The BBC’s exploration of film of television complemented by Inside Cinema, online video essays available on BBC iPlayer each exploring a single topic related to the world of film

 

A long essay special - Inside Cinema: Meet The Family to be broadcast on BBC Four

 

They're getting in on the YouTube video essay game too:

 

Quote

Complementing the BBC’s coverage of film on television, Inside Cinema, online video essays produced by Little Dot Studios have been commissioned to tie into a range of the most exciting and relevant contemporary film releases, classic film anniversaries and significant talking points in the wider world.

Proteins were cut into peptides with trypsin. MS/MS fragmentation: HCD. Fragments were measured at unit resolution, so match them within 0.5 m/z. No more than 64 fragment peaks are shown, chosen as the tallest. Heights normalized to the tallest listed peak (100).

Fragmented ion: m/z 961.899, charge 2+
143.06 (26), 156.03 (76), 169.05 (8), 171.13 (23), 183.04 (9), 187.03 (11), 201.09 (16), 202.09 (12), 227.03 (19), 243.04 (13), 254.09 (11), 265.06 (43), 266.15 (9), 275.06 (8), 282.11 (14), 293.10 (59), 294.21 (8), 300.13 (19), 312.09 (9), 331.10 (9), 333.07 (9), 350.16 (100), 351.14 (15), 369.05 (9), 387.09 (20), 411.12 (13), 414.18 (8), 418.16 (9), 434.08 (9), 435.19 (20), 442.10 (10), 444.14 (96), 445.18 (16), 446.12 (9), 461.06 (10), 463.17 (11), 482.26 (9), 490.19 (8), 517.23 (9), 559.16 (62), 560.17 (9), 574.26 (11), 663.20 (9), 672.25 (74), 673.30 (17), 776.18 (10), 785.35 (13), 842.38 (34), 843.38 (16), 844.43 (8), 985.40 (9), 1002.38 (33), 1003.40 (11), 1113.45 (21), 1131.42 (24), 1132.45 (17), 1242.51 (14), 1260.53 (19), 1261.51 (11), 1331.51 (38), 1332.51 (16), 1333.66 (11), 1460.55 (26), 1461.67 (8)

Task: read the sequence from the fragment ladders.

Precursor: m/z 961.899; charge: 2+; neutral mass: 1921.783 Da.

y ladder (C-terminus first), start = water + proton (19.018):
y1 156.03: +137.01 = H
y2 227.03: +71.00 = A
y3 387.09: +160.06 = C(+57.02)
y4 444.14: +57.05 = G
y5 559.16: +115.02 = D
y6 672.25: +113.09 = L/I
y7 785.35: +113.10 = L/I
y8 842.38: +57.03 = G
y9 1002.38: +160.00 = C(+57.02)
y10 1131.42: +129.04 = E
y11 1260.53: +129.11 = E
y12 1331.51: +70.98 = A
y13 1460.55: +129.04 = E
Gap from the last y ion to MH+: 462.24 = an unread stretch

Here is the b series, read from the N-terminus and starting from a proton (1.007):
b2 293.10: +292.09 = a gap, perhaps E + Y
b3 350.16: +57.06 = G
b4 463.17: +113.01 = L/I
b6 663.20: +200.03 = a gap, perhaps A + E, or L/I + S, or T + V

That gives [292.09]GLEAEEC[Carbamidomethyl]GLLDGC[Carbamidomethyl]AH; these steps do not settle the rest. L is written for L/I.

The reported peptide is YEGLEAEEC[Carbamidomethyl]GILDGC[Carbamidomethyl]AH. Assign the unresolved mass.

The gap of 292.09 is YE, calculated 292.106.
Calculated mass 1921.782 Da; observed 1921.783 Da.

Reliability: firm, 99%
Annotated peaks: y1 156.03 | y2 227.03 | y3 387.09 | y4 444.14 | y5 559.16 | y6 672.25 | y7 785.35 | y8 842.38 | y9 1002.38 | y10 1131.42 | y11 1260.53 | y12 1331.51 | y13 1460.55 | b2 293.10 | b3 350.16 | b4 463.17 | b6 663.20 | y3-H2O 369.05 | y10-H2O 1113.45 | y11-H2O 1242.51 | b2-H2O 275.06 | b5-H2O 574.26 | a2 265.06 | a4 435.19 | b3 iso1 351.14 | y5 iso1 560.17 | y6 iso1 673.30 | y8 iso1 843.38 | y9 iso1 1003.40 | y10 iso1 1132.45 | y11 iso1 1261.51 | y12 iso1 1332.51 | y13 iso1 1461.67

Behind the video essays are some of the best and brightest critical minds, with commissions in progress from film critic Simran Hans, video essayist Grace Lee, critic and broadcaster Robbie Collin, video essayist Leigh Singer, broadcaster Michael Leader, and writer Christina Newland.

 

Video essays include:

 

The Long Voyage Of The Movie Spacesuit - a look at everything from obsessively realistic recreations of NASA’s finest threads in First Man, to flights of cosmic fashion fantasy in Barbarella

 

The Menace Of Miniatures - why are we at once drawn to, and repelled by, the creepy miniature world of the dolls’ house, as seen in Hereditary, The Shining and The Lovely Bones.

 

Nixon's America, A Country Divided - during Vietnam and Watergate, cinema fiercely questioned the status quo and biked down Route ’66, long hair streaming in the wind: but did anything really change?